Stephen Joseph Theatre and Live Theatre
Live Theatre, Newcastle
Goth Weekend is very funny. Sometimes it’s laugh-out-loud funny and sometimes quietly witty; sometimes we roar and sometimes we chuckle internally. A nice, enjoyable way of spending an evening at the theatre.
But hang on! This is a play by Ali Taylor, he who wrote Cathy for Cardboard Citizens, a searing indictment of the dehumanising state of social housing and the private rented sector in this country but which managed to find some humanity in the worst of its characters. Surely he hasn’t sold out?
Of course not. It’s not superficial comedy, it’s a play about identity, about our perception of ourselves and other people, about fitting—or not—into whatever pigeonhole we choose for ourselves. And, indeed, about pigeonholing others. It’s very personal but still political (with a small ‘p’). Ultimately it’s about being who you are, no matter what others think. And comedy is just one of its tools in this exploration.
Ken and Anna are a father and daughter living in Scarborough. He’s a plumber and she’s still at school, a 15-year-old. Ken’s wife—Anna’s mother—is dead. They both miss her but Anna thinks Ken needs to meet someone, so she arranges dates for him via Tinder—with women who are like her mother.
Belinda and Bram (real name Simon) are a Goth mother and son from Gateshead. She’s a singer and guitarist, he’s a keyboard player and they are playing badly attended gigs in tiny back rooms of pubs. When Belinda and her husband, the leading figures of a Goth band, split up, she got the house and he got the band.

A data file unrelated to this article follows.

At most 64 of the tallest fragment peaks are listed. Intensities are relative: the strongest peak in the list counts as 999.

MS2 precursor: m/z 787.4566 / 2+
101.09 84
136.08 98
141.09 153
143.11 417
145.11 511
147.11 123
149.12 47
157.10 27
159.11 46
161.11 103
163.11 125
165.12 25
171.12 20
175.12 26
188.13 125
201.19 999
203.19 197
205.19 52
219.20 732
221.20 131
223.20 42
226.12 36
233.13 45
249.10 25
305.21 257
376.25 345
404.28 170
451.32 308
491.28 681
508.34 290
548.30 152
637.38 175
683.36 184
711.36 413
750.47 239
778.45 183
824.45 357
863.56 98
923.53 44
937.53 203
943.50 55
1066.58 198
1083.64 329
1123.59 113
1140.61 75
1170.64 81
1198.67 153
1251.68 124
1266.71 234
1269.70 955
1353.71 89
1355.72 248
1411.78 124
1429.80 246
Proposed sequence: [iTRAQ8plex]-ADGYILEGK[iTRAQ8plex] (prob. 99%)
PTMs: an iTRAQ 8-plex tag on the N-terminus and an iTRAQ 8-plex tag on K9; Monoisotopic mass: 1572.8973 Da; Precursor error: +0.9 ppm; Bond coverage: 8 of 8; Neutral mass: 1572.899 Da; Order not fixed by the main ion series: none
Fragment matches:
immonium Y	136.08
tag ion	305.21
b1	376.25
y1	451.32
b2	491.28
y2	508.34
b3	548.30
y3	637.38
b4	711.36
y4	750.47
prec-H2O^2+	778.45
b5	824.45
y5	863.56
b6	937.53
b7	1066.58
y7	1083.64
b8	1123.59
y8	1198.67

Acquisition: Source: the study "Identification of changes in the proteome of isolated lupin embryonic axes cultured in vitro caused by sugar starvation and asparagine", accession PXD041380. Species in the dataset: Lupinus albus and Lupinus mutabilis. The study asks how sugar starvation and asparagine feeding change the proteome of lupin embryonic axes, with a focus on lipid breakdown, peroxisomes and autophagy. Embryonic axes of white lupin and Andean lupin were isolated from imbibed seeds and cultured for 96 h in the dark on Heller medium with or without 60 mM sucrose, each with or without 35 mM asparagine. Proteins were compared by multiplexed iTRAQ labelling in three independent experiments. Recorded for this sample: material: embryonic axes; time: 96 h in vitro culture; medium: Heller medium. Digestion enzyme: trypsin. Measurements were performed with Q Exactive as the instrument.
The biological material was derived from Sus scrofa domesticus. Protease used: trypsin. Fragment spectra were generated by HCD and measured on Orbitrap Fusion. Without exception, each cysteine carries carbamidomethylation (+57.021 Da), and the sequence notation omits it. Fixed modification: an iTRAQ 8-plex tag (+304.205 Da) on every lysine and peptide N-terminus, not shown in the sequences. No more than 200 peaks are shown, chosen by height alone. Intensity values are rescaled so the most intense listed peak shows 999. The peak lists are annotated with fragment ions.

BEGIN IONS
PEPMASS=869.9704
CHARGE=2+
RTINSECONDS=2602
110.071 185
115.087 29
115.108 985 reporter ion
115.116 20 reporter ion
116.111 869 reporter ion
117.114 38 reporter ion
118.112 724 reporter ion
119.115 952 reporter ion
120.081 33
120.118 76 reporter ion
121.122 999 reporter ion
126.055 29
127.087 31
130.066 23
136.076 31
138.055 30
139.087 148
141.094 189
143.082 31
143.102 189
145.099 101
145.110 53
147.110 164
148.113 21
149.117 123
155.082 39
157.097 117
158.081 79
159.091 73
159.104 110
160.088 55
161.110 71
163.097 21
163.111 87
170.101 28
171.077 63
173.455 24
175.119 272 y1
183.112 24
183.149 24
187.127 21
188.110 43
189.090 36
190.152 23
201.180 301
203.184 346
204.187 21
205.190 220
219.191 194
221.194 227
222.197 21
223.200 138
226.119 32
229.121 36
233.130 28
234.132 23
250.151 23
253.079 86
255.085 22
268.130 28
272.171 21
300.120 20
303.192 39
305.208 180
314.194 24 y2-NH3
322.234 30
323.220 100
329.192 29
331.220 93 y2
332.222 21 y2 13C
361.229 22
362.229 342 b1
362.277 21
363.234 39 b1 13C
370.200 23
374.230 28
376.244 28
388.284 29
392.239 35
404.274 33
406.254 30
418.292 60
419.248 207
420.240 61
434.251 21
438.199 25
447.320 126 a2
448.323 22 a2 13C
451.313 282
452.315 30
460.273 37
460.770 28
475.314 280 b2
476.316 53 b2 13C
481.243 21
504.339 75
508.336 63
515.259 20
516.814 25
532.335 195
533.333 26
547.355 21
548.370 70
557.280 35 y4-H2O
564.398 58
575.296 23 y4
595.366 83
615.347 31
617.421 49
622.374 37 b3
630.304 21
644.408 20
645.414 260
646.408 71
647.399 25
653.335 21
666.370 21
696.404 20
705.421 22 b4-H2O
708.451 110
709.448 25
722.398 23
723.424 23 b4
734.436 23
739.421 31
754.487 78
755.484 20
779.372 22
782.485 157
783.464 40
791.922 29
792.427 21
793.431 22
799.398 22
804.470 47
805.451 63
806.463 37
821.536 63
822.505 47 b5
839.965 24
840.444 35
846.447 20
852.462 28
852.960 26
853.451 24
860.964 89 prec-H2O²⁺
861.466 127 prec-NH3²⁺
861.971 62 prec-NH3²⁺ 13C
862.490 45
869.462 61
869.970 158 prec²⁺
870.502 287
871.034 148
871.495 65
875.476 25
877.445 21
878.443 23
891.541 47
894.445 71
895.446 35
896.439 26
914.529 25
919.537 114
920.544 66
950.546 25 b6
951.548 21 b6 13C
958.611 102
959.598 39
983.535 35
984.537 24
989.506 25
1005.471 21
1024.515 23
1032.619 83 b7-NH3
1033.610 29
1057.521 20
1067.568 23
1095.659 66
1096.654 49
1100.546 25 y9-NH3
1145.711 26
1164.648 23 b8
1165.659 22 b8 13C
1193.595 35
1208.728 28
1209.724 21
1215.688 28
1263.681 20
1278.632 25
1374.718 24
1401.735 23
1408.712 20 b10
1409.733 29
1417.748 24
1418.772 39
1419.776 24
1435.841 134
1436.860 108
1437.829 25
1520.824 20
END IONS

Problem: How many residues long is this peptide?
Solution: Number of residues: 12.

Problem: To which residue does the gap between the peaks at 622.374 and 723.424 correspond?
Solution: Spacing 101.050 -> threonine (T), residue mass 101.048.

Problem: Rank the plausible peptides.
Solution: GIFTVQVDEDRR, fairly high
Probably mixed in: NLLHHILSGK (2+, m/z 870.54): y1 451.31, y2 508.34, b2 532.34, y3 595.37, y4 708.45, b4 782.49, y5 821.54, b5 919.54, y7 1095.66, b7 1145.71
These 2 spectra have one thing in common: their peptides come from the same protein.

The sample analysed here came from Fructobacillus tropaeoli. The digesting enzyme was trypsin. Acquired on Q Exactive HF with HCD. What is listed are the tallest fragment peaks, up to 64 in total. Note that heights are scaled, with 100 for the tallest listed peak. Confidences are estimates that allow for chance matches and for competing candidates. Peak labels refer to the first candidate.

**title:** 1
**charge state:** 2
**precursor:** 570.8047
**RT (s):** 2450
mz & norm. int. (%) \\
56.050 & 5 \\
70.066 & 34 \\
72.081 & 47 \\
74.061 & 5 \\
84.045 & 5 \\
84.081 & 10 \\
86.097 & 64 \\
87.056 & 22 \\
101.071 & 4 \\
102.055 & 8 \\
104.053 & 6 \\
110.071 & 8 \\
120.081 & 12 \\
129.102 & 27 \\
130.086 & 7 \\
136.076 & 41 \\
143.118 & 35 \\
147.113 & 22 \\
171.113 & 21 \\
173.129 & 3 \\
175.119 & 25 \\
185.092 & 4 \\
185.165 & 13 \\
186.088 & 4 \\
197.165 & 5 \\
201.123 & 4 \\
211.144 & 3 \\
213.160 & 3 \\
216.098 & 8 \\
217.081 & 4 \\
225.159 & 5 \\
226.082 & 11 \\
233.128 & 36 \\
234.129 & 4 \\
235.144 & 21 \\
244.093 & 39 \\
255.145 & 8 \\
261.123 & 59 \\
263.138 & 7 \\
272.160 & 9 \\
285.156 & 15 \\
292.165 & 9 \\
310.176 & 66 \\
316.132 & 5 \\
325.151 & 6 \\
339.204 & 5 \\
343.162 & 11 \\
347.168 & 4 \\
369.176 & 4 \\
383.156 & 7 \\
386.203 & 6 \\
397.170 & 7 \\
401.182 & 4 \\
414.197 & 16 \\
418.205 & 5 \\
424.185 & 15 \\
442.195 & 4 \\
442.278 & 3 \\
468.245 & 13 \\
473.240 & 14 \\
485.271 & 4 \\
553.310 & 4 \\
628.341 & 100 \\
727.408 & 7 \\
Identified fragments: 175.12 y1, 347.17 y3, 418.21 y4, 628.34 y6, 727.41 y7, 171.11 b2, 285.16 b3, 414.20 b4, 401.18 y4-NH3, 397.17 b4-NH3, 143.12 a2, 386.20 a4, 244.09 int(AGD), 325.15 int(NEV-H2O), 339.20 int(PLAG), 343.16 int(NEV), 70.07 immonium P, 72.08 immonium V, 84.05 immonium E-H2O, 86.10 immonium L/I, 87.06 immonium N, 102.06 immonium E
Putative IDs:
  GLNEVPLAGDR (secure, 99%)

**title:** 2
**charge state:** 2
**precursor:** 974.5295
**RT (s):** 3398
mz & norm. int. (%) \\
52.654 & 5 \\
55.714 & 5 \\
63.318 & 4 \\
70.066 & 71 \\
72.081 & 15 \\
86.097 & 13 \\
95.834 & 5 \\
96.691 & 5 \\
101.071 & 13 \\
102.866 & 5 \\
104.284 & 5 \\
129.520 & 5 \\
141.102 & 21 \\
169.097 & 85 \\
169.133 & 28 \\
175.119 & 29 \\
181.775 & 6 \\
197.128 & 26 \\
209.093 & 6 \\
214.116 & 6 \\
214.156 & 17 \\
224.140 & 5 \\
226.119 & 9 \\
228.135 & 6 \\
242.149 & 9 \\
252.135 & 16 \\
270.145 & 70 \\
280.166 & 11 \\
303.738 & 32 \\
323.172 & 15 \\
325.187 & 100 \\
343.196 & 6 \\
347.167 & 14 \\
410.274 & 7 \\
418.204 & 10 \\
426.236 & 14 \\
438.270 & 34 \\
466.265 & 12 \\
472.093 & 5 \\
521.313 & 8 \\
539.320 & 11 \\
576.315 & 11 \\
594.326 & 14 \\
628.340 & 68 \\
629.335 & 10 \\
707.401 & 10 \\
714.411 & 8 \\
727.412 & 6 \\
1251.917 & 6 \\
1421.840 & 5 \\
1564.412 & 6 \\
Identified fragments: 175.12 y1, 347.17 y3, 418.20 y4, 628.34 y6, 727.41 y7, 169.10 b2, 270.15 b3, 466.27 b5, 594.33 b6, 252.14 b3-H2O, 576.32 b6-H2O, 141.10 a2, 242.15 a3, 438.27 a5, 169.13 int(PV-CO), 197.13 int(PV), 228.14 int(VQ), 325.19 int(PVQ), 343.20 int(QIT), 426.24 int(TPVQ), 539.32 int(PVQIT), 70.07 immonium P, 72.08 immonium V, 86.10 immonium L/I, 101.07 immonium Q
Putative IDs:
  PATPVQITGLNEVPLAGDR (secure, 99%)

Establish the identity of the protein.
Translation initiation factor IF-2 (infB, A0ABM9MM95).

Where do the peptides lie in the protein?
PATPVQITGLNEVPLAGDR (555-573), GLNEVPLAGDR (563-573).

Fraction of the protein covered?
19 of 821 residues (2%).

One night, as Ken waits in the pub for his latest Tinder date not to show, he and Belinda meet and thus begins a series of events which makes each of them and their nearest and dearest question themselves.
On a simple but flexible set (by Helen Coyston) which becomes, inter alia, a pub, a living room and a snow-covered roadside between Scarborough and Whitby but which nonetheless clearly suggests Whitby, director Paul Robinson (Artistic Director of the SJT) guides his cast of Amy Trigg (Anna), Sean McKenzie (Ken), Jessica Johnson (Belinda) and Gurjeet Singh (Bram/Simon) along a path which leads to each of them gaining a better understanding of themselves and others—and if that sounds pretentious, I can assure you the reality is that it is far from it.
Goth Weekend features comedy, even silliness (middle-aged Ken as a Steam Punk influenced Goth with grey make-up and his trousers round his ankles—don’t ask!), music and not a little upset and hurt along the way. And I am forced to wonder if anyone ever has used a Haribo like that?
There are times when the play teeters on the edge of sentimentality, even bathos, but it never crosses that line, thanks to the combination of the writing, Robinson’s direction and fine playing from the cast.
It’s a real ensemble piece and all four actors are totally convincing, from the flamboyance of Johnson’s Belinda to Trigg’s buttoned-up prim Anna. And they are supported by an at times almost subliminal but hugely effective soundscape from Paul Stear.
A though-provoking and moving piece of theatre which is also great fun!
Reviewer: Peter Lathan